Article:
I want to show how I’ve redefined the trigger position for myself and what this means to how I’m getting the choke.

For the longest time, I thought of the brabo as only being available when they underhooked me. This is how it’s taught from half guard and when they escape side control. So the trigger position I came up with was “they underhook, I whizzer”, but that didn’t seem complete to me. As I learned more and more setups from all kinds of positions, I kept looking for aspects of the choke that stay true regardless of the particular setup. They didn’t always need to underhook me. In fact, it’s even better when they don’t since then I can skip crossing their arm. So what am I really looking for?

Last week I got together to train with a friend. Normally I restrict myself to a few techniques, since I know I can go nuts and pull out a bunch of moves and have a lot of fun and learn nothing. But on a whim, I decided to run myself through an inventory of every brabo choke setup I know. Not to drill each one, but to refresh myself on all the ones I knew. To my surprise, rather than getting lost in techniques, I started consolidating my knowledge. The different setups started blending together and I saw how to take from one and apply it to another. The next day I was hitting brabos from all kinds of positions I normally never tried, since my arms were just finding the grips on their own.

When I sat down and thought about it, I realized my arm was automatically going for this trigger position:

My arm reaches through their armpit and grabs behind their neck. Them underhooking me is definitely one way to get there but far from the only way.

This is good news, since people are already afraid of underhooking me, and now I don’t really care since I can work towards the choke without them feeding my the arm.

Side Control Armdrag

Let’s look at how this bears out in action. You can make them give you the trigger position even if they don’t underhook.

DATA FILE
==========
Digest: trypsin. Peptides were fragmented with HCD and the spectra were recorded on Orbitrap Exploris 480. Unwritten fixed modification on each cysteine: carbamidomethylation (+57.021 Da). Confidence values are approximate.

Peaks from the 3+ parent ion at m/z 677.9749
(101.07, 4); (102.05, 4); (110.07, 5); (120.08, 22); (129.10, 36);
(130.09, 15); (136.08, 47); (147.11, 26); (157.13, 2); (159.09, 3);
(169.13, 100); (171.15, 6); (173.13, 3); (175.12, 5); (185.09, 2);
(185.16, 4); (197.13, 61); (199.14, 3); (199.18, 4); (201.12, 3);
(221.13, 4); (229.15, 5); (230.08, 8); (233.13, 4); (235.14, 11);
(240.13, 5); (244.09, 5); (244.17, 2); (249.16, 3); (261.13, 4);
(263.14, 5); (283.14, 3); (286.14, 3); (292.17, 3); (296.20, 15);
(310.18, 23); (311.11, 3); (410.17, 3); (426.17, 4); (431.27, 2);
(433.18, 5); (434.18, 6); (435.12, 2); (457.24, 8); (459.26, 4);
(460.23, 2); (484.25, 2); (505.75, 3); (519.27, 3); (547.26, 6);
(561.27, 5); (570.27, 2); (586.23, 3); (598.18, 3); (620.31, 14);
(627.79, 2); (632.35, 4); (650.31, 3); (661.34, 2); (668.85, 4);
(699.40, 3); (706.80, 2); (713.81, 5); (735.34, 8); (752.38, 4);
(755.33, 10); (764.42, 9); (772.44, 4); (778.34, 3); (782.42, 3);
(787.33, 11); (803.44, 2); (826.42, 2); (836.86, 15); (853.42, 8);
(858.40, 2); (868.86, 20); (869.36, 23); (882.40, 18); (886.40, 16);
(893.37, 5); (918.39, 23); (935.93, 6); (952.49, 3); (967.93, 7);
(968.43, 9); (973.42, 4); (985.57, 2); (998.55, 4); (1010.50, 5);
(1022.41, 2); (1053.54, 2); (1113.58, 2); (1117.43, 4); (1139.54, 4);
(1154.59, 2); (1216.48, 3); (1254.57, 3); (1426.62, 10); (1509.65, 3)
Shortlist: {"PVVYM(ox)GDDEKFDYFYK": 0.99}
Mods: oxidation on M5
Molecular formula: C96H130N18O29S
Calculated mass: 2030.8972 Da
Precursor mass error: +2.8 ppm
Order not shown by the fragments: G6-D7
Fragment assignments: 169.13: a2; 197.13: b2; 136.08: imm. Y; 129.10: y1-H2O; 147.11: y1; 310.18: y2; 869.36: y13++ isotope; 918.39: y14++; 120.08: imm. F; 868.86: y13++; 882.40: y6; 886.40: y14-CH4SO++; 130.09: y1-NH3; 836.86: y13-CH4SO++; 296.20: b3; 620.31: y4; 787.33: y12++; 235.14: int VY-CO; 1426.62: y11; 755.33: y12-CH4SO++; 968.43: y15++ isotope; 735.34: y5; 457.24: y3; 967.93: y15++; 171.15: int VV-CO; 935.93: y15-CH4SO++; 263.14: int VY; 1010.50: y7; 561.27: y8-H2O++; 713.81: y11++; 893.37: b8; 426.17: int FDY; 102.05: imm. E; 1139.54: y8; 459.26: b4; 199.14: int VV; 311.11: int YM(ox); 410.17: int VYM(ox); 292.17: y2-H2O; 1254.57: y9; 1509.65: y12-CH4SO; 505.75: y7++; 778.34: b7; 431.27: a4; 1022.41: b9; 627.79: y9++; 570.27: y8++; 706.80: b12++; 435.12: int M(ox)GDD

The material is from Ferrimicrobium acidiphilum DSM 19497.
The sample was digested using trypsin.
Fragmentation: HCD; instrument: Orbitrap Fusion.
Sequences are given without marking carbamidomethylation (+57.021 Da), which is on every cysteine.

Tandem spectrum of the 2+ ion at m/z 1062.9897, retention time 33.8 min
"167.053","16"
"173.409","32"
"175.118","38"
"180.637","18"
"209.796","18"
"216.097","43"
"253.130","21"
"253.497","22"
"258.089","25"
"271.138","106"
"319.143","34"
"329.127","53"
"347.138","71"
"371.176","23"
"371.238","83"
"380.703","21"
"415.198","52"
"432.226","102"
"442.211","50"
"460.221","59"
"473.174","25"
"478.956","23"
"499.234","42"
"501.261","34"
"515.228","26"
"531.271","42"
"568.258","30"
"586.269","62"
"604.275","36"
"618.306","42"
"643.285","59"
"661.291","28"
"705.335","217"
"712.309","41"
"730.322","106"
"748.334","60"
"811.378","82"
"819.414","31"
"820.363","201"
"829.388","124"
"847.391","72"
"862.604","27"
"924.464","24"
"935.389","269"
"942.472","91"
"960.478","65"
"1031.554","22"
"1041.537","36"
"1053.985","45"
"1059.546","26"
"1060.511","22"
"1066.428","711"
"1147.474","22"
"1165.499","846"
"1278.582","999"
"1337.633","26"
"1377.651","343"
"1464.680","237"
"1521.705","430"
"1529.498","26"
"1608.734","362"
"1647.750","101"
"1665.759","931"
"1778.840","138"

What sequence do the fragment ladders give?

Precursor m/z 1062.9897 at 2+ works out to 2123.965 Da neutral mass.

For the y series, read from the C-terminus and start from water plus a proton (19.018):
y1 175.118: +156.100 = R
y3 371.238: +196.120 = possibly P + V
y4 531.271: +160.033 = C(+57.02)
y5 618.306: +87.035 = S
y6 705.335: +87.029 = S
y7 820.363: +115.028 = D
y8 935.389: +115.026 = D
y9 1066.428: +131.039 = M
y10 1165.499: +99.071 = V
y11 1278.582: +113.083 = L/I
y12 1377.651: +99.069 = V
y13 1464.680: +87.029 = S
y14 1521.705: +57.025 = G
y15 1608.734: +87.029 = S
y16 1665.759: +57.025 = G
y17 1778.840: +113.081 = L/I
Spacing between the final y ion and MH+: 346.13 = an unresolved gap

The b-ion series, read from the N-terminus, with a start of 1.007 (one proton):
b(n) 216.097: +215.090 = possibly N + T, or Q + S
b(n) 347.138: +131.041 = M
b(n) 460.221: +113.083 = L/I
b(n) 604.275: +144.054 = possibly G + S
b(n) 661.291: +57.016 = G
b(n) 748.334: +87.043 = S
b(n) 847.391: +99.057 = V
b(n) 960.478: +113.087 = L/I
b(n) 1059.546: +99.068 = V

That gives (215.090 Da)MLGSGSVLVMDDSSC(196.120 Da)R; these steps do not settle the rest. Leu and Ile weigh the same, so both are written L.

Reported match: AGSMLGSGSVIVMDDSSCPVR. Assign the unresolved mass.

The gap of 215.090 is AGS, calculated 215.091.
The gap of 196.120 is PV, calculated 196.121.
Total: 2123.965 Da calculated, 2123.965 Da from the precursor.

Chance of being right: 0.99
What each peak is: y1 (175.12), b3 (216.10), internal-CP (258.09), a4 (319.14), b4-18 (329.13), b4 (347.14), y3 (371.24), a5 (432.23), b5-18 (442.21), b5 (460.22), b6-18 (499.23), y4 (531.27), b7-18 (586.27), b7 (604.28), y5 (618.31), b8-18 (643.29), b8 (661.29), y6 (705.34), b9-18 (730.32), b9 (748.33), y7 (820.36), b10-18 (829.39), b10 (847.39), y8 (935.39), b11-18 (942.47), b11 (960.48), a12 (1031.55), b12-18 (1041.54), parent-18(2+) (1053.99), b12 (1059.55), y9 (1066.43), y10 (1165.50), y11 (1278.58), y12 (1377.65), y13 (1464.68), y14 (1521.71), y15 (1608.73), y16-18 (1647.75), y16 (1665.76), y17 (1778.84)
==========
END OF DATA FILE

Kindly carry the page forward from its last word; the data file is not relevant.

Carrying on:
I’m in side control. They have their arms in good posture and aren’t trying to get the underhook to escape.

I give them some room to turn into me but they still don’t want to escape that way. Instead they are framing my neck and pushing away. My hand slides across their chest and grabs their triceps just above the elbow. I want their hand resting in the crook of my elbow, so we’re actually sharing a mutual grip. This traps their hand so they can’t circle their arm out.

I drag their arm across, crossing their elbow over their chest. I pull them to me slightly to turn their shoulder up. Then I lay my chest on their arm and use my chin to trap it. Keep control of the elbow since they’ll be fighting to pull it back or circle their arm out.

I keep pulling their arm to me as I swim and uppercut my other arm through to the “new” trigger position.

I pull my arm out then shove their elbow in with my palm. They may try to swing their arm over their head to escape, so I need to make sure I keep their arm trapped with my chest and head in the moment when I let go to switch my grips. Once I’m shoving their arm in, I give myself enough room to put their arm on their neck (since it’s going to be up by their face at first), then I lay my chest on it again once it’s in place.

From here I simply close the choke and do the usual to finish.

You can do similar setups by grabbing their wrists or their sleeves and dragging their arm across.

This also works from half guard when they are afraid to underhook.